The Ouya isn't going to be able to compete with anything that can be known as an electronic device that can be use to entertain.

Well, time will tell on whether the Ouya was a good idea or not, and whether the hate in this thread is justified.
There does seem to be an air of righteous indignation over a device whose commenters either know little about or have no intention of buying anyway - but damn if they don't want anyone else to buy one either...

Let's sort the phone argument out.

Without a contract, a Samsung Galaxy S3 costs somewhere in the region of 500 new.
And to be completely fair, you should be comparing without a contract as the Ouya is not a phone and no-one buys a phone just for games. Either that or work out what the finance options are on an Ouya over 2 years (4 a month) - because that's the minimum contract on a Samsung S3 and with Orange in the UK, with a package giving 500mb per month data usage, you're looking at spending 744 over 2 years (in fact most of the plans come to that amount when you add the initial payment and monthly fees) - Sure, you get a great phone with a ton of features beyond gaming and unlimited phone service, but still.. to compare the stats alone is unfair.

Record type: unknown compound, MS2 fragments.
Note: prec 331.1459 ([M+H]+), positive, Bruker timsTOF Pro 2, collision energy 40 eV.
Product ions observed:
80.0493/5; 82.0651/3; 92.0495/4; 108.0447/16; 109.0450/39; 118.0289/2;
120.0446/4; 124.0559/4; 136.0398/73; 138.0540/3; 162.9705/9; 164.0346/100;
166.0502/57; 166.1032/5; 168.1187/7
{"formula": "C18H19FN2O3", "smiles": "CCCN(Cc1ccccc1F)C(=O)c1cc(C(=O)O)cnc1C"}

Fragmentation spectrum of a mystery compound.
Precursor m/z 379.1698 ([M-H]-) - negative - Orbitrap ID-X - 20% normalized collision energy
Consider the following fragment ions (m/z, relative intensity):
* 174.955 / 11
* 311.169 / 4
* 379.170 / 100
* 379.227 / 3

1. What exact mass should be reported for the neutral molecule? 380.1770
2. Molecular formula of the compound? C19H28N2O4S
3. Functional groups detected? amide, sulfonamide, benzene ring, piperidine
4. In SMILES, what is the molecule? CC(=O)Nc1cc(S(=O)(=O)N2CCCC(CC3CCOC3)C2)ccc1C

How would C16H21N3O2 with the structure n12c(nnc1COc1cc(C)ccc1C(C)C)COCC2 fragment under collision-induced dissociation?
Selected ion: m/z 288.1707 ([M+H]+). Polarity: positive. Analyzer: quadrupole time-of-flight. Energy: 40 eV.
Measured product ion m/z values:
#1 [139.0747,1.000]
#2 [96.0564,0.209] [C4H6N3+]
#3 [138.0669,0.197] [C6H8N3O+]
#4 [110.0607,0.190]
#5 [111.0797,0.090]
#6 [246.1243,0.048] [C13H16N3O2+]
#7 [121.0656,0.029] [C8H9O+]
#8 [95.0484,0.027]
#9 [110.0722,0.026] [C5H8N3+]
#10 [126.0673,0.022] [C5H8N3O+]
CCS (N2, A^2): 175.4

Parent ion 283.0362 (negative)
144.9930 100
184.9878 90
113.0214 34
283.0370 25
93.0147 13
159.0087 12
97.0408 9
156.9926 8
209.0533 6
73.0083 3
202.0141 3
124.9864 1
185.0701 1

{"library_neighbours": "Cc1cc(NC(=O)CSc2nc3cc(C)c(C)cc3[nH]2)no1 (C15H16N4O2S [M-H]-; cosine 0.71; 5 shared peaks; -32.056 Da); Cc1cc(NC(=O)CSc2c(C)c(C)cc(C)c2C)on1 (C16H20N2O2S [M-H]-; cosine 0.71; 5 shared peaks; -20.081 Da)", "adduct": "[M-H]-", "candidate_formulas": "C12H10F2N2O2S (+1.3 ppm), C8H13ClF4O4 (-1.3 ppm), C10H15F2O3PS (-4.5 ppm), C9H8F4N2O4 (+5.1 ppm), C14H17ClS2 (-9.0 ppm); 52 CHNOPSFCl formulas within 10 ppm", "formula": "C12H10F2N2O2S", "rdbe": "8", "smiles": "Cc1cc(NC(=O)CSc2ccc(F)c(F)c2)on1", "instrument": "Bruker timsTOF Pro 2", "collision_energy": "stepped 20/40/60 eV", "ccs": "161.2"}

Add to that the 30 that you'll need to get a bluetooth controller, then plug your S3 cable into a HDMI port on your TV and congratulate yourself for spending at least 530 on a games console made from a phone ( or 770 over 2 years )- that will take advantage of a small selection of the games you have installed.

It's a ridiculous comparison.

With a phone your gaming sessions have to be short or else the battery will die. Either that or you need to charge it regularly.
You can't play multi-player with several controllers on a phone.
Games demanding more power drain the battery faster.
Also, as nice as the S3 screen is - and it is VERY nice - it's not a TV.
It's good for what it does, providing gaming sessions on the go, while you're going to school/work or taking a break, waiting for a plane, answering nature..
They've never been seen as serious games which you would invest real time in, more like fast food when you're hungry and out.

Controls on a phone are woefully limited.
Touchscreen controls are never going to replace a good controller set-up and given that mobile games are pretty much designed solely for the touchscreen, you'll have to ask the developers very nicely if they'll support a controller.

Also given that the Ouya does not use the Google Play store, you're not going to be downloading ANY phone games.

So this comparison of Apples and Oranges needs to stop really.
They are priced differently, they are used differently and controlled differently. They are utterly different.

One thing the Ouya does bring to the table that has not really been covered in these little chats is platform stability.